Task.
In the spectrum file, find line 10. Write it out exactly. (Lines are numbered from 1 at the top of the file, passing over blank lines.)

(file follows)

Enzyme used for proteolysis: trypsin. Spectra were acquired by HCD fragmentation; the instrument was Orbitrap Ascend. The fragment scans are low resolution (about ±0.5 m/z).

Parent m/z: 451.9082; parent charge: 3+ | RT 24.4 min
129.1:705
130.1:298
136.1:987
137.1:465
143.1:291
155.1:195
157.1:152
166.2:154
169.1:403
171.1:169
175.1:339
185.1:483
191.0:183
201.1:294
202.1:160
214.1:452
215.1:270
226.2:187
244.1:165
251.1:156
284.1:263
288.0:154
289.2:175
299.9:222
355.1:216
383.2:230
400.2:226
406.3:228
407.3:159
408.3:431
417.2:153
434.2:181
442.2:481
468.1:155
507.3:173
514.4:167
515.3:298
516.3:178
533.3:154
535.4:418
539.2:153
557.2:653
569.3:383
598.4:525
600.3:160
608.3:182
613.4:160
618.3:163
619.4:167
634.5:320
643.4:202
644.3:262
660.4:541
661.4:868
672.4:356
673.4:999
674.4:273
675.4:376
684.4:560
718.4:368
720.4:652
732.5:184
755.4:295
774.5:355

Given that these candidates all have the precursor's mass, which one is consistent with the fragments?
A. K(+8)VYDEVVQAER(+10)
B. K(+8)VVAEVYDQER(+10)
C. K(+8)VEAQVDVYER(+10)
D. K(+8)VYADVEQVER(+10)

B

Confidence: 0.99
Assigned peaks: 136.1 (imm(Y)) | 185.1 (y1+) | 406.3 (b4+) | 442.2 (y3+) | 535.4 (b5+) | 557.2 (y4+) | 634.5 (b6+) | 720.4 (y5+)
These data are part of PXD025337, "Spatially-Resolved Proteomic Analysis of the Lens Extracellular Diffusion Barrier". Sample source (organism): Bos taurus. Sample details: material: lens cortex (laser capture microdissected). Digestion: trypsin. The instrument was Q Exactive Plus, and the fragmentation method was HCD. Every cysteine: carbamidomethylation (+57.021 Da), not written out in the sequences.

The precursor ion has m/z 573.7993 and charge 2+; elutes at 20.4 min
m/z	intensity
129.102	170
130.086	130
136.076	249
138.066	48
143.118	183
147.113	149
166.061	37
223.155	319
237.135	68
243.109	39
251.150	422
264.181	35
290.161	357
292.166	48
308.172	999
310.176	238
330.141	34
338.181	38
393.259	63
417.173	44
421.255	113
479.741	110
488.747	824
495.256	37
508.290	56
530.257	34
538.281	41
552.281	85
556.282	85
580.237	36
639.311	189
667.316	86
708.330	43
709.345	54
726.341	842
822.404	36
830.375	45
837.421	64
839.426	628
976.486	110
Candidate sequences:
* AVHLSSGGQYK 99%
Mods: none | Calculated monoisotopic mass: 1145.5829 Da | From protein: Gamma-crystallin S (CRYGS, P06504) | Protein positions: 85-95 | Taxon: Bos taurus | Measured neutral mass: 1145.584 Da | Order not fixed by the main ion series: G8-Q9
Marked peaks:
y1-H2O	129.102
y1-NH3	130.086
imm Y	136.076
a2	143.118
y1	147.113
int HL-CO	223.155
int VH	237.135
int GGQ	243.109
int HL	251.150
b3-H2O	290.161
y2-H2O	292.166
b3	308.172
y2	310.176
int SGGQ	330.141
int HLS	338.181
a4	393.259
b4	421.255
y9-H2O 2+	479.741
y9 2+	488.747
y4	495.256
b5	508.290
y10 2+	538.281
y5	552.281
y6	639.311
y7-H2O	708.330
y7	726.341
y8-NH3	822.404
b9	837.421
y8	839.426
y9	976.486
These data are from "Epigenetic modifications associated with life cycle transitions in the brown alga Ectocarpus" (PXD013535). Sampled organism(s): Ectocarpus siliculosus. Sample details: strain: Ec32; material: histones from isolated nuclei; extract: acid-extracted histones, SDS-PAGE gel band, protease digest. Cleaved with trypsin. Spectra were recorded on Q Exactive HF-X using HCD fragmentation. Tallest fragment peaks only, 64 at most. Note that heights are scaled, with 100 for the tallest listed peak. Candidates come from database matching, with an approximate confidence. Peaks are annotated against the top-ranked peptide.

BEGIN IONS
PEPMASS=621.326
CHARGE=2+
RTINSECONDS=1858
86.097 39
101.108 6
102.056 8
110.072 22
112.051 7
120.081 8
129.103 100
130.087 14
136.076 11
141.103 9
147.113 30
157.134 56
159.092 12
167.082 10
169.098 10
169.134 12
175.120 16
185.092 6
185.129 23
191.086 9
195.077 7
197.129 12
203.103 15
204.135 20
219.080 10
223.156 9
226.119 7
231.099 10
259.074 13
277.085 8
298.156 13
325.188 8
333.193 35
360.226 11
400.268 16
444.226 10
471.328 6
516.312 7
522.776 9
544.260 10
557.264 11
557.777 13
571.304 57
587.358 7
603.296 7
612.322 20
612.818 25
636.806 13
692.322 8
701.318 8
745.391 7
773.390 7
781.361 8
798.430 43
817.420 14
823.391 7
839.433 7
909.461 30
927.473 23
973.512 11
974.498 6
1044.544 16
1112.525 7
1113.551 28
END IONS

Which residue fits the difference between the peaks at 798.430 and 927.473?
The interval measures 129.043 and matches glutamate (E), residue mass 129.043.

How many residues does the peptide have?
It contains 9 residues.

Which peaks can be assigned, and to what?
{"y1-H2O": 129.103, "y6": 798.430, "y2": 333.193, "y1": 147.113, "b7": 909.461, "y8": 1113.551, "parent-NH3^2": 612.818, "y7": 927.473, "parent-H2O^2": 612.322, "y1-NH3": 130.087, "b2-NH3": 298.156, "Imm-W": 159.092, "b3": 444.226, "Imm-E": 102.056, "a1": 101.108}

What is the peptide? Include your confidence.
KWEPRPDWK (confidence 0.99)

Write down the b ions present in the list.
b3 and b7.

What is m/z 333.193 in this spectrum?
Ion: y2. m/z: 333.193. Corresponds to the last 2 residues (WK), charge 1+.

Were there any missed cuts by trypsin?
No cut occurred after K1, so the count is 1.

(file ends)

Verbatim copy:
166.2:154